Stuart Reges, a principal lecturer at University of Washington's Paul G. Allen School of Computer Science & Engineering, has revealed the problems he has been facing after publishing an article entitled, “Why Women Don't Code.”
That happened in 2018, and the argument he made was essentially that there is little gender diversity in tech when it comes to programming because women are not interested in such careers, rather then because they face institutional obstacles.
As might have been expected, the article gained a lot of attention, causing debates, controversy, and a fair bit of outrage on Twitter at the time. Also at the time, as Reges now reveals in a new piece he penned for Quillette, he felt sure that expressing his opinion in the way he did would not harm his university job.
Unlike a professor, a lecturer's position can be tenured, and when his three-year contract was up for review last December, Reges said he ended up “stripped of his primary teaching duties and given a highly unusual one-year probationary appointment.”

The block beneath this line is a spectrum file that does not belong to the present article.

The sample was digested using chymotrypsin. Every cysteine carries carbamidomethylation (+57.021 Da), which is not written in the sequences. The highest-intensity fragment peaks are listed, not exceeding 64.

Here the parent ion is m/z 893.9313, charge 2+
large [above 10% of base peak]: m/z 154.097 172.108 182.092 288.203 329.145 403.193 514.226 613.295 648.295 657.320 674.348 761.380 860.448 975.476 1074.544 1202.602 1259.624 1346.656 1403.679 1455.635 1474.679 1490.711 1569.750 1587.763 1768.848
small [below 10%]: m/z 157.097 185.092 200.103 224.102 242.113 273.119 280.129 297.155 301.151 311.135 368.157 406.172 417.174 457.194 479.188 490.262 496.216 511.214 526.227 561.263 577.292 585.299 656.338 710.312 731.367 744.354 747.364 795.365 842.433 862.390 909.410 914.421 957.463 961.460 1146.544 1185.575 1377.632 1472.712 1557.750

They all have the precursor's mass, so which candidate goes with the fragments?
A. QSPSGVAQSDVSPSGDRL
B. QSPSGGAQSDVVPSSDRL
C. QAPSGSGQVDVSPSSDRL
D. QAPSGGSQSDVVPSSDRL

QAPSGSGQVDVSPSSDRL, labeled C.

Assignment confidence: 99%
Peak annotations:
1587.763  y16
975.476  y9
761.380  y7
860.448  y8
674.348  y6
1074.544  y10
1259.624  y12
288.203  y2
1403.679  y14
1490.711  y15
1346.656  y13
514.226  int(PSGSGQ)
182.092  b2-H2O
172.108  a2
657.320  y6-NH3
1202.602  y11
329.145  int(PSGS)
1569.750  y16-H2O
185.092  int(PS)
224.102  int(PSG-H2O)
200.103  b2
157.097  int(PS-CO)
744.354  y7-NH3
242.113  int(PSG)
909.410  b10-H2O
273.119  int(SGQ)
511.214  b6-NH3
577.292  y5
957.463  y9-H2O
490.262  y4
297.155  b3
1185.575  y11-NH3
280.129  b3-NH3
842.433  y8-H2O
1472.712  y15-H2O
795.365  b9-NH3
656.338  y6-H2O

And although the university said this was in no way linked to the controversial article that continues to have high visibility online, Reges claims this “seems highly unlikely” considering that he has now been reappointed for only one year – also something highly unlikely when it comes to regular lecturers.
He goes on to say that some graduate students in the school complained against him to their union as a reaction to the article – resulting in the university agreeing to some of their demands. These included a review of his introductory computer science classes to make sure they are “inclusive of students from all backgrounds.”
Reges also cites an unnamed colleague who revealed to him that there were voices at the meeting discussing his reappointment calling for his dismissal, and that this colleague believed the lecturer was “being fired for his political beliefs.”
In addition, Reges says faced a campaign against him in the shape of posters inviting students to go to a website allowing them to leave testimonies against his reappointment.
This lecturer now accuses the university of fostering a “mob mentality” – and says that as a gay man who in his teenage years attempted suicide unable to cope with perceptions of his sexuality – he now feels that while anti-gay sentiment has reversed, conservatives and religious people are today those who are “in the closet.”